Many of those reading my blog are well familiar with Burns suppers, held on or about the birthday of Scottish poet Robert Burns (January 25, 1759 - July 21, 1796). For those who are not, it is a great Scottish (and Scotch-drinking!) tradition to attend dinners celebrating the life and works of Robert Burns each January 25, or close to it.
Robert Burns was a poet and lyricist whose many works included the classic "Auld Lang Syne", sung around the world every New Year's eve. In some polls he is considered the most revered Scotsman of all time. "Burns suppers" celebrating his birthday have been held around the world for over 200 years.
The format of Burns suppers tends to be fairly standard. The dinner generally starts with a welcome and announcements, followed by a recitation of the Selkirk Grace. This is followed by the arrival of "the haggis" (a Scottish entree the ingredients of which I will not detail), a recitation of Burns's "Address to a Haggis", and the commencement of the meal. During the course of the meal there will typically be readings of Burns's poetry and liberal consumption of a variety of Scotch whiskies. Auld Lang Syne is often sung at the end of the dinner.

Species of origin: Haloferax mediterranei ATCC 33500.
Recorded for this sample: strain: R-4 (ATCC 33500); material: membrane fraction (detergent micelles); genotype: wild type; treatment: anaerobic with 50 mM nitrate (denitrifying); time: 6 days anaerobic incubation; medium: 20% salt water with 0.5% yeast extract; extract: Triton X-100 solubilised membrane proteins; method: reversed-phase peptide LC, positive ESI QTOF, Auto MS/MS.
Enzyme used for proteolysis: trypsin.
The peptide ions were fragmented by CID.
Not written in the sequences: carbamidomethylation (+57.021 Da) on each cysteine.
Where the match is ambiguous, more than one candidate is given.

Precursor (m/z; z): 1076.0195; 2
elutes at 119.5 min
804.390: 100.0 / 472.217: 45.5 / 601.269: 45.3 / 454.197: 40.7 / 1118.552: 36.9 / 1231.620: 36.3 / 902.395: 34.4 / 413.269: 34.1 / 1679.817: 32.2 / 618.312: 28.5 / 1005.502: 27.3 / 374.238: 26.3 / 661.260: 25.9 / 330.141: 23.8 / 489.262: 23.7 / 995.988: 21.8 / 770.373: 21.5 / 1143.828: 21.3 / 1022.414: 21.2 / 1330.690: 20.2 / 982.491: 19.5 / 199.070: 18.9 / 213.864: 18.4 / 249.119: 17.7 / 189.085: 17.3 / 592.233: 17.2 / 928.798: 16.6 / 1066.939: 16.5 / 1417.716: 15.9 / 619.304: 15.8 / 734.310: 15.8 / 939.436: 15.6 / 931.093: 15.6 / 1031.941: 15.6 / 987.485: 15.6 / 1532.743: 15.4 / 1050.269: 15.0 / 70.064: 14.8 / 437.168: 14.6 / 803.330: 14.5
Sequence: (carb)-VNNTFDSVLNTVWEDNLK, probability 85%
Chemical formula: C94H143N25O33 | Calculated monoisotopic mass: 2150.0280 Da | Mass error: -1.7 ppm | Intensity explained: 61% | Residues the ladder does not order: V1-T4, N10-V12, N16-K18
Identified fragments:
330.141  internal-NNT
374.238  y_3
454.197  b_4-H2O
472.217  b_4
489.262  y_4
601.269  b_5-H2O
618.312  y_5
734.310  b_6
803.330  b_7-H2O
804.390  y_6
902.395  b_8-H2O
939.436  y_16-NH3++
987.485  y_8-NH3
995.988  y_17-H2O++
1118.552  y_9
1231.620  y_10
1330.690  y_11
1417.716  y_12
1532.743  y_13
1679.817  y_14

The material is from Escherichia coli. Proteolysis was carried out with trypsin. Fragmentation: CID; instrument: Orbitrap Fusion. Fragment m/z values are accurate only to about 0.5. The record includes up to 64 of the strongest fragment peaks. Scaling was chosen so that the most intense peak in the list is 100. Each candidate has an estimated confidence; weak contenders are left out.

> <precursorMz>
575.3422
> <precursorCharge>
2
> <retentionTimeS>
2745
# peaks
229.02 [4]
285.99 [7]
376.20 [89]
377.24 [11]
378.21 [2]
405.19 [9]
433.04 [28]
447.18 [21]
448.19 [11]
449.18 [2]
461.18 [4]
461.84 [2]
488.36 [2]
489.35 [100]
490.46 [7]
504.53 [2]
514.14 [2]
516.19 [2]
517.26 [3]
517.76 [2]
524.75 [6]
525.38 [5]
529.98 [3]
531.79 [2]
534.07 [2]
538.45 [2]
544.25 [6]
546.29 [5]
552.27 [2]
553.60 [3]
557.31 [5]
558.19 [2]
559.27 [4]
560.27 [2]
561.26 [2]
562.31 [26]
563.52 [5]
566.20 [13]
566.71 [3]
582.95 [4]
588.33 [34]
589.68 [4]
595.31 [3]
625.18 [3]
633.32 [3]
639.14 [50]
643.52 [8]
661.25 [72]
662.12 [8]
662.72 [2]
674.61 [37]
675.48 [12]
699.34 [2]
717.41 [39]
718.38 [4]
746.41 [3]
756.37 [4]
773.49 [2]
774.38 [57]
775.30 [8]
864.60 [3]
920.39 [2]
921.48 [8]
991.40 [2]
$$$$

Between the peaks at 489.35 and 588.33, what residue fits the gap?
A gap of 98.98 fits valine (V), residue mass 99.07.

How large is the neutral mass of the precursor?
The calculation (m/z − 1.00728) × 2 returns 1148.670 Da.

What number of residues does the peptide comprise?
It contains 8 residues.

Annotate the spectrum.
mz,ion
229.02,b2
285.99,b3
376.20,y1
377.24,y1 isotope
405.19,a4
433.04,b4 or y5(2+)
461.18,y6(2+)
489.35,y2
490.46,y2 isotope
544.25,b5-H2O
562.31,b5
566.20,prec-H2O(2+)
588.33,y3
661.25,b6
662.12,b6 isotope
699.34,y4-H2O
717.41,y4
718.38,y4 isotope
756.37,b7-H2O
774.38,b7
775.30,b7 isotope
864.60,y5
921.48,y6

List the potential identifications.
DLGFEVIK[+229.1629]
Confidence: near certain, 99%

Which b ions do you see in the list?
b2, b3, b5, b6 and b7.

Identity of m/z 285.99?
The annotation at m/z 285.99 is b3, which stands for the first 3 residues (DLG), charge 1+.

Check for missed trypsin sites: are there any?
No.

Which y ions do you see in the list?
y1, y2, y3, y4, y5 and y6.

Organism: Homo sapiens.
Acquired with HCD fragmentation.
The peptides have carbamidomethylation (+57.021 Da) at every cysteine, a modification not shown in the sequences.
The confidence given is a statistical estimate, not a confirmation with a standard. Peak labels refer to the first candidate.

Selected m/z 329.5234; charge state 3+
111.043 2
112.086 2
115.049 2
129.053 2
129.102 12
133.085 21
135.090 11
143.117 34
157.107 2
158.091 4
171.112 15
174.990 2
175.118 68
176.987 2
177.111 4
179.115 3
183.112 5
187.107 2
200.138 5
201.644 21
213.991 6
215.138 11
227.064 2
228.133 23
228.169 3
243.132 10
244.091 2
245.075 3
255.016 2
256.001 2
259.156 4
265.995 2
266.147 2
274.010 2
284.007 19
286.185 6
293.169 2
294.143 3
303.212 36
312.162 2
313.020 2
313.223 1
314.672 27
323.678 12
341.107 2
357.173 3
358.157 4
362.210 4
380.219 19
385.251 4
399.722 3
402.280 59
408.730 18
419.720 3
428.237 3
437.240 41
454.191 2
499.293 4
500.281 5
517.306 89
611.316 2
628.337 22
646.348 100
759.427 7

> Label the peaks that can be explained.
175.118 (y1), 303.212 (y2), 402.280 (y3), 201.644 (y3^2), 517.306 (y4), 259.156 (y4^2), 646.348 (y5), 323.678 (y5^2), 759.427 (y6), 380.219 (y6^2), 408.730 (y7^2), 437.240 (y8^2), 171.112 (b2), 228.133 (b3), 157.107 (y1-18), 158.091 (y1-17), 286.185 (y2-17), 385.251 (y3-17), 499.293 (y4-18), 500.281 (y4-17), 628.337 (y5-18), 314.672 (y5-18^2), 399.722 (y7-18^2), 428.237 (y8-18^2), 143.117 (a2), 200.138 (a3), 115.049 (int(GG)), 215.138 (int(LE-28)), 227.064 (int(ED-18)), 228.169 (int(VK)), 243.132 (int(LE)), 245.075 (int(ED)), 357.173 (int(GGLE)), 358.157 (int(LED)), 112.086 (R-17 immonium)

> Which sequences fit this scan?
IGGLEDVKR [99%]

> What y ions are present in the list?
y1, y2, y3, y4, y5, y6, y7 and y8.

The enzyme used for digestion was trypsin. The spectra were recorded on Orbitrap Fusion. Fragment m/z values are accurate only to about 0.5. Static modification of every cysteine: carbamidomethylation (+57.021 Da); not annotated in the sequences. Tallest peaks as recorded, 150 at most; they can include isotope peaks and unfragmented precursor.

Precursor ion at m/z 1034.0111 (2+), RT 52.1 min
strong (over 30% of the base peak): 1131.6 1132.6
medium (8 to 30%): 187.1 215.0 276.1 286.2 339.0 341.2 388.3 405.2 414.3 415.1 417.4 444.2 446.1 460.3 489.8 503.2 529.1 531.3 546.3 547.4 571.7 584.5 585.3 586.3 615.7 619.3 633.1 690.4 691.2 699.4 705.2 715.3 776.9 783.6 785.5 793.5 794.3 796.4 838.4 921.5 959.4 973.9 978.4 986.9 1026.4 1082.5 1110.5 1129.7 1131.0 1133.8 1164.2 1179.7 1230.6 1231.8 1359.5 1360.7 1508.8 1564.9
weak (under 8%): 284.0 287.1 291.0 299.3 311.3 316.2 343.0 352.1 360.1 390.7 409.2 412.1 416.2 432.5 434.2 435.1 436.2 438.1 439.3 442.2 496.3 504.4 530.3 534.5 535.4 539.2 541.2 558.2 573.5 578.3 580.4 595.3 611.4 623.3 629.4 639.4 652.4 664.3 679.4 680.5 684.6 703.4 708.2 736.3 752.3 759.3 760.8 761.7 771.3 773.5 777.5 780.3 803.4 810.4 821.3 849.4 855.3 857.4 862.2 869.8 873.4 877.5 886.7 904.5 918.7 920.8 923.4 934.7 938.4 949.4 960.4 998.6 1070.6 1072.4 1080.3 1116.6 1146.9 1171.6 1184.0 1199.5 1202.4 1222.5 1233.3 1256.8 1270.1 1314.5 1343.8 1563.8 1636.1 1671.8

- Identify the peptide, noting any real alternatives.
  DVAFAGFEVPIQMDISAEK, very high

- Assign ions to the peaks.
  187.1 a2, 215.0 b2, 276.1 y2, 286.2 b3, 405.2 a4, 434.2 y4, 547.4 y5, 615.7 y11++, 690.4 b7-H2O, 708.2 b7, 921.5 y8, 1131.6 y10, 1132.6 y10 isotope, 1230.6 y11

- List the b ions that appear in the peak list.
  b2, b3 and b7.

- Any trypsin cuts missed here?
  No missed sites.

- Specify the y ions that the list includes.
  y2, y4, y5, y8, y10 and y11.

Burns suppers in Atlanta are frequently held in Irish pubs, as private events in clubs, and in private homes. I know there will be a Burns supper at Mac McGee's in Decatur the evening of February 2 (I have attended this one, and it is excellent), and also at Olde Blind Dog Irish Pub in Milton the evening of January 26.